We’ll be showcasing new works from Santa Barbara based artist David Cooley this coming December in our office area. Cooley‘s work is some of the most unique work we’ve come across in a while and judging from the response so far, many of you agree with us. We first displayed Cooley‘s work earlier this year following a near sold-out showing at Cannibal Flower and have been gaining him many new fans since.
Cooley first sources old fabric which he then adheres to board creating the ‘canvas’ from which he builds upon and creates, playing off the patterns found in the fabric. From there he will coat the ‘canvas’ in resin achieving a mirror like shine. Once dry, he starts work on the 3D paint ‘spikes’ that characterize his work and make it stand out like few others. This process is intricate and time consuming and leads into the addition of hand painted elements as well as spray painted segments which all come together to create a one-of-a-kind piece of work.
‘Rhythmic Nonsense’ will be on view alongside ‘As It Falls Over You’ featuring new works from Nathan DeYoung and Linnea Strid in our main gallery and ‘Specimens’ from Leontine Greenberg in our project room.
All shows open on Sat, December 10th with an artist’s reception from 5-8PM. Each exhibit will be on view through Dec. 30th, so please be sure to make it a point to swing on through.
David Cooley is a native Californian, born in North Hollywood and currently living and working in Santa Barbara. Cooley is a self-taught artist and came to Thinkspace via a knock-out featured artist slot at a recent Cannibal Flower event where his work turned several heads. Cooley’s influences range from everyday life to the works of Dali, Victor Vasarely, Damon Soule, and Alfred Jensen, to name but a few.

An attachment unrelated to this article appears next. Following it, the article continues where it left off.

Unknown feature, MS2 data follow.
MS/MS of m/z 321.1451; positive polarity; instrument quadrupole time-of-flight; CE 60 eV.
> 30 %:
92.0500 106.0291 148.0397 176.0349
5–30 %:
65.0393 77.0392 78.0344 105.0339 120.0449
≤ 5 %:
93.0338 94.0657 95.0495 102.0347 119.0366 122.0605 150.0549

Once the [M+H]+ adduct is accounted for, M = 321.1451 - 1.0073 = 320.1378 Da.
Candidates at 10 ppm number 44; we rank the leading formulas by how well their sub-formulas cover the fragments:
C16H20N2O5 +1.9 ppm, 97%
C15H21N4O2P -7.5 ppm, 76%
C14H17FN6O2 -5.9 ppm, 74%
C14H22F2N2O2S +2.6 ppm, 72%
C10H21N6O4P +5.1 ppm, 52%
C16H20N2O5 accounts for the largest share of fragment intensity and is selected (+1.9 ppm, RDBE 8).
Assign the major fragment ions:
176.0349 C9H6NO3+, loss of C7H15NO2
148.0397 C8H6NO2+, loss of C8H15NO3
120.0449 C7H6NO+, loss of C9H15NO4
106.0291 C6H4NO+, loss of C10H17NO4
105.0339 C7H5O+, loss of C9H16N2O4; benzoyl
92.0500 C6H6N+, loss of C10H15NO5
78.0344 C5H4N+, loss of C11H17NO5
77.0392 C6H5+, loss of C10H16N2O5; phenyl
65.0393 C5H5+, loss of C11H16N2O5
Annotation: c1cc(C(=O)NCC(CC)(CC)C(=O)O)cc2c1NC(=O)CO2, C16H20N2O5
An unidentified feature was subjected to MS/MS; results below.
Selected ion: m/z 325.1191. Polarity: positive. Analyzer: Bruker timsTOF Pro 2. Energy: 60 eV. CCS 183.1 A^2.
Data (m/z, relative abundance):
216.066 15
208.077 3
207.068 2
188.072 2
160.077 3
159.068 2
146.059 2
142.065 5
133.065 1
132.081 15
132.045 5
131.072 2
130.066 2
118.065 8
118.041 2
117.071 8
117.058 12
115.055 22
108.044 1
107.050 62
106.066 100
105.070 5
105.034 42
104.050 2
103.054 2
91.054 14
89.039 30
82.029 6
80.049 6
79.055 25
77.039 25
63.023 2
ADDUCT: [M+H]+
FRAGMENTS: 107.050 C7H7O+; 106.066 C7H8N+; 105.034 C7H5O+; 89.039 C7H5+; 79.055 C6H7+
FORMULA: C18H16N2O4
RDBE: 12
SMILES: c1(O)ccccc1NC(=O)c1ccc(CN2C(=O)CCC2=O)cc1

Cooley creates mixed media paintings using acrylic, pen, spray paint, resin and fabric. He uses acrylic paint to create three dimensional diamond shaped spikes that protrude from the surface of the work creating a startling visual effect upon first viewing. His work also features a variety of rendered images such as buildings, animals, hot air balloons, swimming pools , etc. He’s inspired greatly by textiles and patterns and his work often uses fabric for the background of the piece, which he often sources from the internet and various other obscure sources where one can find fabric featuring dinosaurs, lil’ kittens, martini umbrellas, and things of a similarly peculiar nature.
When not further indulging his OCD via his painting, Cooley also finds time to put up some stunning wheat pastes around the streets of Southern California…